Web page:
Florida Laws on Miranda Rights

Miranda Rights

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Both the United States Constitution and Florida Constitution provide that no person shall be compelled in any criminal matter to be a witness against oneself in a criminal interrogation and prosecution. Prior to any custodial interrogation, a criminal defendant must be warned of the following inherent rights:

1. the right to remain silent

2. that any statement made can be used against him or her

3. that he or she has a right the presence of an attorney prior to and during interrogation

4. that an attorney can be either retained or provided by the state

These rights are commonly known as Miranda rights (Ernesto Miranda). If a criminal defendant is not given Miranda rights, evidence obtained must be suppressed during trial. The Florida Supreme Court has consistently ruled that if inadmissible evidence is improperly introduced at trial, the defendant must be granted a new trial if it is proven that the inadmissible evidence contributed to the conviction.

Erroneous admissions obtained in violation of Miranda are subject to what is known as the “harmless error test.” In order for the conviction to be affirmed by the appellate court, the state must prove, beyond a reasonable doubt, that the error did not contribute to the guilty verdict. In other words, the state must prove that the admission of the illegally seized evidence must have been a harmless error that had no bearing upon the final verdict.

A criminal defendant may waive his or her Miranda rights, however, the waiver of rights must be done knowingly, intelligently, and voluntarily. Where there is any indication that an accused has incriminated themselves in violation of their rights, a qualified criminal attorney will take appropriate action to keep any admission or confession from being used in the prosecutions case against them.

Miranda rights must be given to a criminal defendant prior to a custodial interrogation. In determining whether or not the defendant has been subjected to a custodial interrogation, the court will consider the following factors:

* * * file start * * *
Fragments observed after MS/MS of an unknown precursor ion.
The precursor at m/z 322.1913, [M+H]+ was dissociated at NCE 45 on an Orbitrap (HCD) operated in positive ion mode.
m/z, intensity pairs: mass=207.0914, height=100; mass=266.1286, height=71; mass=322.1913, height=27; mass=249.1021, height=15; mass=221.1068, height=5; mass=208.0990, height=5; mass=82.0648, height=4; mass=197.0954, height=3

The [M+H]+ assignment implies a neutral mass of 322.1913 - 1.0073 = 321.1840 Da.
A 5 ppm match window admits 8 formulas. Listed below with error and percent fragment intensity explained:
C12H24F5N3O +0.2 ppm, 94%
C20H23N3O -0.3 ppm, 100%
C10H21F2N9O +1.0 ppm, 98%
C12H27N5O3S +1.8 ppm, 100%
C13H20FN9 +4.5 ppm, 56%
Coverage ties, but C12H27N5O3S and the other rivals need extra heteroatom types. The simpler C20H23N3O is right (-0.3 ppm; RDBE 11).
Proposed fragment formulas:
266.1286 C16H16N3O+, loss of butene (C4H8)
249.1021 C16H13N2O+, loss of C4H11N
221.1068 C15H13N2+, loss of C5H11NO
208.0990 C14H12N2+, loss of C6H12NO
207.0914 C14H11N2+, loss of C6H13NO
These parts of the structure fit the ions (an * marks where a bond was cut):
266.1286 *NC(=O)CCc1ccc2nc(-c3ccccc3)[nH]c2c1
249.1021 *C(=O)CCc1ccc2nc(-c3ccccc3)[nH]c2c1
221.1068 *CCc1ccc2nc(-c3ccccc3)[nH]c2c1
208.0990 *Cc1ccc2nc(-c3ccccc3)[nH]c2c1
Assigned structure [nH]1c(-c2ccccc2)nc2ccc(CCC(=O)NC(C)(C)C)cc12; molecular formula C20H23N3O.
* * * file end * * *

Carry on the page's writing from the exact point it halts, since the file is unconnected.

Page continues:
1. the manner of the questioning by law enforcement officials

2. the purpose, place, and manner of interrogation

3. the extent to which the suspect is confronted with evidence of guilt

4. whether or not the suspect is informed that they are free to leave

The Florida Supreme Court recently re-examined these topics in the case of Rigterink v. State that decided in 2009. In this case, Defendant Rigterink was convicted of two counts of first degree murder and sentenced to the death penalty. On appeal, the primary issue before the Supreme Court was whether a videotaped confession that was shown to the jury was taken in violation of the Defendant’s Miranda rights. The court found that Defendant, although he voluntarily came to law enforcement with the purpose of providing fingerprints, was subjected to a custodial interrogation which required the issuance of valid Miranda rights. At some point during the interrogation, the Defendant was given verbal Miranda rights and also a rights-waiver form that were both defective because they only informed Defendant of his right to counsel prior to questioning and failed to mention that the rights extends to counsel during interrogation and failed to include the right to remain silent.

Factors that the court considered in determining that the Defendant was subjected to a custodial interrogation included the fact that the questioning took place over three and a half hours, the presence of three detectives in small room, how Defendant was presented with physical evidence of his guilt, and that he was never informed that he was free to leave. Thus, the videotaped confession should have been suppressed at the trial court. Next, the court considered if the admission of the videotaped confession constituted harmless error. The court found that this error was not harmless and remanded the case to the lower court and ordered a new trial for Defendant.